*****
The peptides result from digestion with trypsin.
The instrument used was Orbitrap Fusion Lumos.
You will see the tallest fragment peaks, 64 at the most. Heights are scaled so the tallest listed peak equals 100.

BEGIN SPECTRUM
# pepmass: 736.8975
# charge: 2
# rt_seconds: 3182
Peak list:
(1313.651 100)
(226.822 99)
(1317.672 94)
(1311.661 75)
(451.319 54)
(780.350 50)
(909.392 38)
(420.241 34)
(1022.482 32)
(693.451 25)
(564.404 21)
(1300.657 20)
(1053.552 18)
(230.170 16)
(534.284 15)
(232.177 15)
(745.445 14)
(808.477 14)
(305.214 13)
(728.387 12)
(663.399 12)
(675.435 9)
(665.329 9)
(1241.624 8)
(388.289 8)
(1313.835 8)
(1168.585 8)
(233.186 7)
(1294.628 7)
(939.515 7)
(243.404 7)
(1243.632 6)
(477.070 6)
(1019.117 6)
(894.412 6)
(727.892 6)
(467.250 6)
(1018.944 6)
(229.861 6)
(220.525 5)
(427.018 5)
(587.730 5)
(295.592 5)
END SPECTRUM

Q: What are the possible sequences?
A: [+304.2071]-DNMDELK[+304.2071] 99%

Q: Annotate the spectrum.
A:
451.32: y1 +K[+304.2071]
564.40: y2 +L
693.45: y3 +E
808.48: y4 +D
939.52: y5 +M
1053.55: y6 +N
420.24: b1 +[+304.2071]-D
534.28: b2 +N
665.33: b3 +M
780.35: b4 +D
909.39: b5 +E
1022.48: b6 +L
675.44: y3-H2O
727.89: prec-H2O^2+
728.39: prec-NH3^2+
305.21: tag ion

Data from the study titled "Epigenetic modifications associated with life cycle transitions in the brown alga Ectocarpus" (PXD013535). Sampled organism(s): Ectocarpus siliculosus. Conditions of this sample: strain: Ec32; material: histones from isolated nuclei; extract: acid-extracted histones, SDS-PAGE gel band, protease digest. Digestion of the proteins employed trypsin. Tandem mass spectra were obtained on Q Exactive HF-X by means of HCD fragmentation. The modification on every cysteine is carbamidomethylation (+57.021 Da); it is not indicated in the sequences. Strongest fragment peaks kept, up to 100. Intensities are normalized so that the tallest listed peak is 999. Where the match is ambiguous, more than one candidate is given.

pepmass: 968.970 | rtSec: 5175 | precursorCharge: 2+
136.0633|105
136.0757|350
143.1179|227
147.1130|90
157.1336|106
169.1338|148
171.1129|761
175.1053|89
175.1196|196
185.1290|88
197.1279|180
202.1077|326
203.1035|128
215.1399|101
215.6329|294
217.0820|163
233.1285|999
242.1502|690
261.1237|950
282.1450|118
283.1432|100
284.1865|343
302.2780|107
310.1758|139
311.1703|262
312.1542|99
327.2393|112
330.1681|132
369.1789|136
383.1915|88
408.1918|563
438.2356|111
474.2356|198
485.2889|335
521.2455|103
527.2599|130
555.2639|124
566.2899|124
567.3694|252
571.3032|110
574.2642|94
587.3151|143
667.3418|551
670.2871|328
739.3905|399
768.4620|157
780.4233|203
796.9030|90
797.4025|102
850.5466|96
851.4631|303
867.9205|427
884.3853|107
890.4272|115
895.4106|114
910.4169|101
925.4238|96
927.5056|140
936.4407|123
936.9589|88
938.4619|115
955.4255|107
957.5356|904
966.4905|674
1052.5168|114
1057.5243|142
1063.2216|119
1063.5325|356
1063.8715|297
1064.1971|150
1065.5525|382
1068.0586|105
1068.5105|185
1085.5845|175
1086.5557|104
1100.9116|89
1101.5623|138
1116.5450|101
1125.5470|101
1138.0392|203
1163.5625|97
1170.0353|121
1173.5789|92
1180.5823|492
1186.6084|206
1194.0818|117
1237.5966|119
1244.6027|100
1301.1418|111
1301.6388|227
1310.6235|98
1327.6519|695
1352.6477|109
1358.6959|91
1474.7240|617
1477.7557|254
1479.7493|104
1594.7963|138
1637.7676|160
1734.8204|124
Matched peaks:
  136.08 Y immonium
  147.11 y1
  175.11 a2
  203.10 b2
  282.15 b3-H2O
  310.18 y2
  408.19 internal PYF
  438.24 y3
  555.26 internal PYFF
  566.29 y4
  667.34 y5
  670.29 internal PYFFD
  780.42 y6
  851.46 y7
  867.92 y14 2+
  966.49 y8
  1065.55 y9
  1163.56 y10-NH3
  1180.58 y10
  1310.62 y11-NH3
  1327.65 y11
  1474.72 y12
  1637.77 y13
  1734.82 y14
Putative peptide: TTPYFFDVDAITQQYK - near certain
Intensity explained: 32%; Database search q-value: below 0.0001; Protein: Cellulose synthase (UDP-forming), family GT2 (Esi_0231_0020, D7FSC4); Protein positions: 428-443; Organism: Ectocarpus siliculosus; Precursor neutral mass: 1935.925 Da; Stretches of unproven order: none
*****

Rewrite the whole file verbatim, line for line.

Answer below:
The peptides result from digestion with trypsin.
The instrument used was Orbitrap Fusion Lumos.
You will see the tallest fragment peaks, 64 at the most. Heights are scaled so the tallest listed peak equals 100.

BEGIN SPECTRUM
# pepmass: 736.8975
# charge: 2
# rt_seconds: 3182
Peak list:
(1313.651 100)
(226.822 99)
(1317.672 94)
(1311.661 75)
(451.319 54)
(780.350 50)
(909.392 38)
(420.241 34)
(1022.482 32)
(693.451 25)
(564.404 21)
(1300.657 20)
(1053.552 18)
(230.170 16)
(534.284 15)
(232.177 15)
(745.445 14)
(808.477 14)
(305.214 13)
(728.387 12)
(663.399 12)
(675.435 9)
(665.329 9)
(1241.624 8)
(388.289 8)
(1313.835 8)
(1168.585 8)
(233.186 7)
(1294.628 7)
(939.515 7)
(243.404 7)
(1243.632 6)
(477.070 6)
(1019.117 6)
(894.412 6)
(727.892 6)
(467.250 6)
(1018.944 6)
(229.861 6)
(220.525 5)
(427.018 5)
(587.730 5)
(295.592 5)
END SPECTRUM

Q: What are the possible sequences?
A: [+304.2071]-DNMDELK[+304.2071] 99%

Q: Annotate the spectrum.
A:
451.32: y1 +K[+304.2071]
564.40: y2 +L
693.45: y3 +E
808.48: y4 +D
939.52: y5 +M
1053.55: y6 +N
420.24: b1 +[+304.2071]-D
534.28: b2 +N
665.33: b3 +M
780.35: b4 +D
909.39: b5 +E
1022.48: b6 +L
675.44: y3-H2O
727.89: prec-H2O^2+
728.39: prec-NH3^2+
305.21: tag ion

Data from the study titled "Epigenetic modifications associated with life cycle transitions in the brown alga Ectocarpus" (PXD013535). Sampled organism(s): Ectocarpus siliculosus. Conditions of this sample: strain: Ec32; material: histones from isolated nuclei; extract: acid-extracted histones, SDS-PAGE gel band, protease digest. Digestion of the proteins employed trypsin. Tandem mass spectra were obtained on Q Exactive HF-X by means of HCD fragmentation. The modification on every cysteine is carbamidomethylation (+57.021 Da); it is not indicated in the sequences. Strongest fragment peaks kept, up to 100. Intensities are normalized so that the tallest listed peak is 999. Where the match is ambiguous, more than one candidate is given.

pepmass: 968.970 | rtSec: 5175 | precursorCharge: 2+
136.0633|105
136.0757|350
143.1179|227
147.1130|90
157.1336|106
169.1338|148
171.1129|761
175.1053|89
175.1196|196
185.1290|88
197.1279|180
202.1077|326
203.1035|128
215.1399|101
215.6329|294
217.0820|163
233.1285|999
242.1502|690
261.1237|950
282.1450|118
283.1432|100
284.1865|343
302.2780|107
310.1758|139
311.1703|262
312.1542|99
327.2393|112
330.1681|132
369.1789|136
383.1915|88
408.1918|563
438.2356|111
474.2356|198
485.2889|335
521.2455|103
527.2599|130
555.2639|124
566.2899|124
567.3694|252
571.3032|110
574.2642|94
587.3151|143
667.3418|551
670.2871|328
739.3905|399
768.4620|157
780.4233|203
796.9030|90
797.4025|102
850.5466|96
851.4631|303
867.9205|427
884.3853|107
890.4272|115
895.4106|114
910.4169|101
925.4238|96
927.5056|140
936.4407|123
936.9589|88
938.4619|115
955.4255|107
957.5356|904
966.4905|674
1052.5168|114
1057.5243|142
1063.2216|119
1063.5325|356
1063.8715|297
1064.1971|150
1065.5525|382
1068.0586|105
1068.5105|185
1085.5845|175
1086.5557|104
1100.9116|89
1101.5623|138
1116.5450|101
1125.5470|101
1138.0392|203
1163.5625|97
1170.0353|121
1173.5789|92
1180.5823|492
1186.6084|206
1194.0818|117
1237.5966|119
1244.6027|100
1301.1418|111
1301.6388|227
1310.6235|98
1327.6519|695
1352.6477|109
1358.6959|91
1474.7240|617
1477.7557|254
1479.7493|104
1594.7963|138
1637.7676|160
1734.8204|124
Matched peaks:
  136.08 Y immonium
  147.11 y1
  175.11 a2
  203.10 b2
  282.15 b3-H2O
  310.18 y2
  408.19 internal PYF
  438.24 y3
  555.26 internal PYFF
  566.29 y4
  667.34 y5
  670.29 internal PYFFD
  780.42 y6
  851.46 y7
  867.92 y14 2+
  966.49 y8
  1065.55 y9
  1163.56 y10-NH3
  1180.58 y10
  1310.62 y11-NH3
  1327.65 y11
  1474.72 y12
  1637.77 y13
  1734.82 y14
Putative peptide: TTPYFFDVDAITQQYK - near certain
Intensity explained: 32%; Database search q-value: below 0.0001; Protein: Cellulose synthase (UDP-forming), family GT2 (Esi_0231_0020, D7FSC4); Protein positions: 428-443; Organism: Ectocarpus siliculosus; Precursor neutral mass: 1935.925 Da; Stretches of unproven order: none